The story begins in medias res: Lauren, the spunky teenage protagonist, hears the tell-tale sound of a car crash from her bedroom window. She goes to check on her sickly younger brother, Alan, only to find that his bed is empty. She has continuously been haunted by fears and nightmares regarding Alan’s fragile state. Furthermore, Alan is a habitual sleep-walker, and the front door is ajar.
D’Arcangela knows her horror paradigms–from the fleeting shadows, to the recurring nightmares, to the “gaslighting” affect in the sense that every other character makes the protagonist feel she is living a dream within a dream—Bent Metal manages to touch on them all without submitting to cliché. Bent Metal is a short story, yet has a fully realized plot full of foreboding. I was engaged from the very first line and read the story in one sitting (this from a woman whose life is typically full of interruptions). At times, I was overly confident in my ability to predict the outcome. D’Arcangela provided twists and turns that were delightfully misleading. Without giving anything away, I found the ending to be a lovely culmination of the weird and eerie trail I had been following.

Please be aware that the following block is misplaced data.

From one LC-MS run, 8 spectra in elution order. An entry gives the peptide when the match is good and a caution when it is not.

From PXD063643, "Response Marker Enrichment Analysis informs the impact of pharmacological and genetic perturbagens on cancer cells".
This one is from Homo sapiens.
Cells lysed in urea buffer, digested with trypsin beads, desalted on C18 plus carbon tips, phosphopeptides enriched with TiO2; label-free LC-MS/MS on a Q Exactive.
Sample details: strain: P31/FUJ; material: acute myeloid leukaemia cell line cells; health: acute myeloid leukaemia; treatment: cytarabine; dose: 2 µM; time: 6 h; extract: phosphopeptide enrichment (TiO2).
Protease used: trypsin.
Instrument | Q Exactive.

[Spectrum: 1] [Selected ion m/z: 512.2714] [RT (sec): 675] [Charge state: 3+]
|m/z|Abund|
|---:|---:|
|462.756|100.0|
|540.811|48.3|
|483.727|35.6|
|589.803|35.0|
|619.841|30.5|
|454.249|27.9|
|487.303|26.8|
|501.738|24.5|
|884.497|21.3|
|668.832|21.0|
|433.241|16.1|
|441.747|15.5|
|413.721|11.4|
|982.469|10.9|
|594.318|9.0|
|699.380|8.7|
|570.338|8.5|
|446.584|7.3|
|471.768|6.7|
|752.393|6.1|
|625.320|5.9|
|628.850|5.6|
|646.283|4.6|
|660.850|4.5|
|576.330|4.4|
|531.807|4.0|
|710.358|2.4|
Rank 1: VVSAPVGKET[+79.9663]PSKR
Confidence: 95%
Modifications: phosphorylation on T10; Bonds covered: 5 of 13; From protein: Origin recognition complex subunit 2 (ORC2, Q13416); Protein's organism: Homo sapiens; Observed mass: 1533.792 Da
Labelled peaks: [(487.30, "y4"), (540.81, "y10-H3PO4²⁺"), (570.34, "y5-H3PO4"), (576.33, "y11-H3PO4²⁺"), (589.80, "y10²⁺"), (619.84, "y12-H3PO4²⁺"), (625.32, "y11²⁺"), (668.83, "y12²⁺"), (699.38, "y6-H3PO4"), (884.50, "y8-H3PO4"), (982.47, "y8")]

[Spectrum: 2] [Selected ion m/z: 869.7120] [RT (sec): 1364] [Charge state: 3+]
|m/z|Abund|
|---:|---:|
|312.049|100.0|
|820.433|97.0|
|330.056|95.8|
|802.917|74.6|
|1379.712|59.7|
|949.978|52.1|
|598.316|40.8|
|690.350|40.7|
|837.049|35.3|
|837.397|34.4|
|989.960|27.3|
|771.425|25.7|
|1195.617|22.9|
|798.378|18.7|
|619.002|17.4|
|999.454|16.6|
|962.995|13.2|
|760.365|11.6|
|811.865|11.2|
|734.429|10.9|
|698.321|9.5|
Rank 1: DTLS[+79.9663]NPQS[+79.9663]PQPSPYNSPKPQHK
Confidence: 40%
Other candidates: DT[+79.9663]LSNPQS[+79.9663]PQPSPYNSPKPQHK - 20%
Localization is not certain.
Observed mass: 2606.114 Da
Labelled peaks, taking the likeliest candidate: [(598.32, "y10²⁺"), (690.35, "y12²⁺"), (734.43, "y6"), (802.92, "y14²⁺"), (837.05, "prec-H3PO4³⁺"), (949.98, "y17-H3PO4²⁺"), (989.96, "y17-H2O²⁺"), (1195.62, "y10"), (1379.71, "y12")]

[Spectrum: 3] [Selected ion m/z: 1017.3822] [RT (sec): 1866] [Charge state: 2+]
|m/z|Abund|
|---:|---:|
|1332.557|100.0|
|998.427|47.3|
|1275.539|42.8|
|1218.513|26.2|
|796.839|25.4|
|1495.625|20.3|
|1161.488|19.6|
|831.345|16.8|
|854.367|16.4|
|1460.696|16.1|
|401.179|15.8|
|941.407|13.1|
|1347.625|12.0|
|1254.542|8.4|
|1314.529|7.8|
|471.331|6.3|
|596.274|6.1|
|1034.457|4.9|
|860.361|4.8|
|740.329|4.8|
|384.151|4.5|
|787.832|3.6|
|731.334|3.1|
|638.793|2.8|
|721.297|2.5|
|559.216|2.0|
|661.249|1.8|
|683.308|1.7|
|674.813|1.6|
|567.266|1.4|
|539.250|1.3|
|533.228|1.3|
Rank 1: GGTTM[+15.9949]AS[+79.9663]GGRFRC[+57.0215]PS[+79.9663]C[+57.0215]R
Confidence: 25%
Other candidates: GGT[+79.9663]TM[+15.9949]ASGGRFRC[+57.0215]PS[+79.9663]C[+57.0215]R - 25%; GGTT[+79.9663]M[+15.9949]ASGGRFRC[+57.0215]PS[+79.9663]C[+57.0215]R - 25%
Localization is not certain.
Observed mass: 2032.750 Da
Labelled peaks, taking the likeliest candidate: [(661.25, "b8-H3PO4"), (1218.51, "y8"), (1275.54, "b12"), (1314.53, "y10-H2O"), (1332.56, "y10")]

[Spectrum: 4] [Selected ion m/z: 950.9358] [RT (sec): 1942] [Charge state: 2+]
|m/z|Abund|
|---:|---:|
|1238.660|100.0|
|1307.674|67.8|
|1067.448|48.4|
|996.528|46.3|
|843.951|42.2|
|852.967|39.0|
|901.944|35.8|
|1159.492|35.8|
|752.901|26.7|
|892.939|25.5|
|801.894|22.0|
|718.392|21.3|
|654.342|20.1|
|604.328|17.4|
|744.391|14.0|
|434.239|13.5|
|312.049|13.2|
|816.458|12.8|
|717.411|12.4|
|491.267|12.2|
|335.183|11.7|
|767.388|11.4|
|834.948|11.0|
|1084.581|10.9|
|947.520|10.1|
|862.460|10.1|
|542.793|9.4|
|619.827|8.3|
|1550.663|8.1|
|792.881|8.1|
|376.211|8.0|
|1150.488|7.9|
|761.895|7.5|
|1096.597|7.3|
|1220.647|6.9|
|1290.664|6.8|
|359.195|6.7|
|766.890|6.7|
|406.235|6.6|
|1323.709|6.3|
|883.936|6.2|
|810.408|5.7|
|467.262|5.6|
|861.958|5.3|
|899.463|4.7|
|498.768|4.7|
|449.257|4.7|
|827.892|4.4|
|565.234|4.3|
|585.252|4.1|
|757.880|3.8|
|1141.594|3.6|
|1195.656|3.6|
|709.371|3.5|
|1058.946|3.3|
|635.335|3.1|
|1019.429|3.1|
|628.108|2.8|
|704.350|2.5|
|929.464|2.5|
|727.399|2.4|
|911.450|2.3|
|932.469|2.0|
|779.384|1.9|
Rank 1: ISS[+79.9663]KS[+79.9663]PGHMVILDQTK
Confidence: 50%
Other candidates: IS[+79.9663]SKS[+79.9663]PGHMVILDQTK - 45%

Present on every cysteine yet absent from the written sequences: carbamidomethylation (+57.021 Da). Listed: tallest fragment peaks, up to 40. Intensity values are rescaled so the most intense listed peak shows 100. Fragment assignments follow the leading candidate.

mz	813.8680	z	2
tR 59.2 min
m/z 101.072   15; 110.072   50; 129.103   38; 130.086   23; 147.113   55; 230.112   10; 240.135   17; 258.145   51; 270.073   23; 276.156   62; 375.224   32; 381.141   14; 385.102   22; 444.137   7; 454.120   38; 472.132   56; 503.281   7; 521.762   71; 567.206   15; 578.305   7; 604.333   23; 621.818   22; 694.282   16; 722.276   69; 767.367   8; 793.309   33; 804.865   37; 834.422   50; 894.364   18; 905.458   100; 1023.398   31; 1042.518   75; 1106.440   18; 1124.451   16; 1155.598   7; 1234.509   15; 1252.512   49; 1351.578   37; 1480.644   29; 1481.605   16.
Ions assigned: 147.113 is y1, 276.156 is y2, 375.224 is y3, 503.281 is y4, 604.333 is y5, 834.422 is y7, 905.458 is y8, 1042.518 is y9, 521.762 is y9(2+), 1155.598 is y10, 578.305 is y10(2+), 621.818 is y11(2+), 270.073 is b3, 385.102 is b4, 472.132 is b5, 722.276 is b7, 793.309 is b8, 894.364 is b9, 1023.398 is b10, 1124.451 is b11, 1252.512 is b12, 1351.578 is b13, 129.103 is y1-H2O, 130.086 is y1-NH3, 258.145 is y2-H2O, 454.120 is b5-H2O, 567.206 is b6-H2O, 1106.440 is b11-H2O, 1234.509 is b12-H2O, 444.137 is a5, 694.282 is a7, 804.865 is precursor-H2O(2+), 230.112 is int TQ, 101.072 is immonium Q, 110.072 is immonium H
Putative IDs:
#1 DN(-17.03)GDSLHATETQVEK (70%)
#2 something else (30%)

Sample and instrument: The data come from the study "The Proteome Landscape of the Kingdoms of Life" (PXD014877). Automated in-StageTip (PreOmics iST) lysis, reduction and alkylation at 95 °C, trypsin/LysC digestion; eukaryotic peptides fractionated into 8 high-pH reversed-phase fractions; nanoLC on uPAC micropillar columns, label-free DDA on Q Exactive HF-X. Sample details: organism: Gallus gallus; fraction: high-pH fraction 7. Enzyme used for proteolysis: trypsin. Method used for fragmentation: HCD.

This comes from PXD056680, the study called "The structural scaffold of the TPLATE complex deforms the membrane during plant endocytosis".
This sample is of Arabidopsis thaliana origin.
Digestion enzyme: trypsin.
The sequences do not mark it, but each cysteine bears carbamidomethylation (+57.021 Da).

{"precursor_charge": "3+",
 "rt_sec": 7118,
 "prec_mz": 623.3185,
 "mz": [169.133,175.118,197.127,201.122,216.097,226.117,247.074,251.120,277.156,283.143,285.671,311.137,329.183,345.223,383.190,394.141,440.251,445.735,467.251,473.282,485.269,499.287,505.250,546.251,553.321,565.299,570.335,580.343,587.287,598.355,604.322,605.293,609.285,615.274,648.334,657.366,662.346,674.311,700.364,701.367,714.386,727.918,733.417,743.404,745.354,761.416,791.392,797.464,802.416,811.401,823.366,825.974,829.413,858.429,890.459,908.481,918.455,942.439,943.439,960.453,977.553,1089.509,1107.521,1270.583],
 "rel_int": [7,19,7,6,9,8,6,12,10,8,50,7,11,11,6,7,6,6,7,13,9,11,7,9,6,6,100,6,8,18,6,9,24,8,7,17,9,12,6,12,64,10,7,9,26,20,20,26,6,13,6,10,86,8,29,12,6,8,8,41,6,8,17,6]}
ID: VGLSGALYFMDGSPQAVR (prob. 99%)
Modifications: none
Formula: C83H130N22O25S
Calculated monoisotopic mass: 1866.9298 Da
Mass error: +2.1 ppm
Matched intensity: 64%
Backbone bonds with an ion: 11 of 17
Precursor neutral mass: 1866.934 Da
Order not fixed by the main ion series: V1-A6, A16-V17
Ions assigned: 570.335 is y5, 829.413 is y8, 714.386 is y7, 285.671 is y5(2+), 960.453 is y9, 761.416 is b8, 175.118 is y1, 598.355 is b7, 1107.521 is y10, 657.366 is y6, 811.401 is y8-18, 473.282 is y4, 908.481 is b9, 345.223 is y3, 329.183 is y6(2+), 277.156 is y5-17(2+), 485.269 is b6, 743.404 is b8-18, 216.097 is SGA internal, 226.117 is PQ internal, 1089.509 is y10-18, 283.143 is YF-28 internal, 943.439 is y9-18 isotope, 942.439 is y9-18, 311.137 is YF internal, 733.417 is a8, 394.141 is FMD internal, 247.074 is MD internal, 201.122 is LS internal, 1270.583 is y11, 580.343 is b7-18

The writing is crisp and concise and would be appropriate for either a YA or an adult audience. There is nothing that goes beyond a PG rating, yet the story is creepy enough to entertain even the most weathered horror fan. As the days are turning colder, I highly recommend Bent Metal for a spooky fireside read.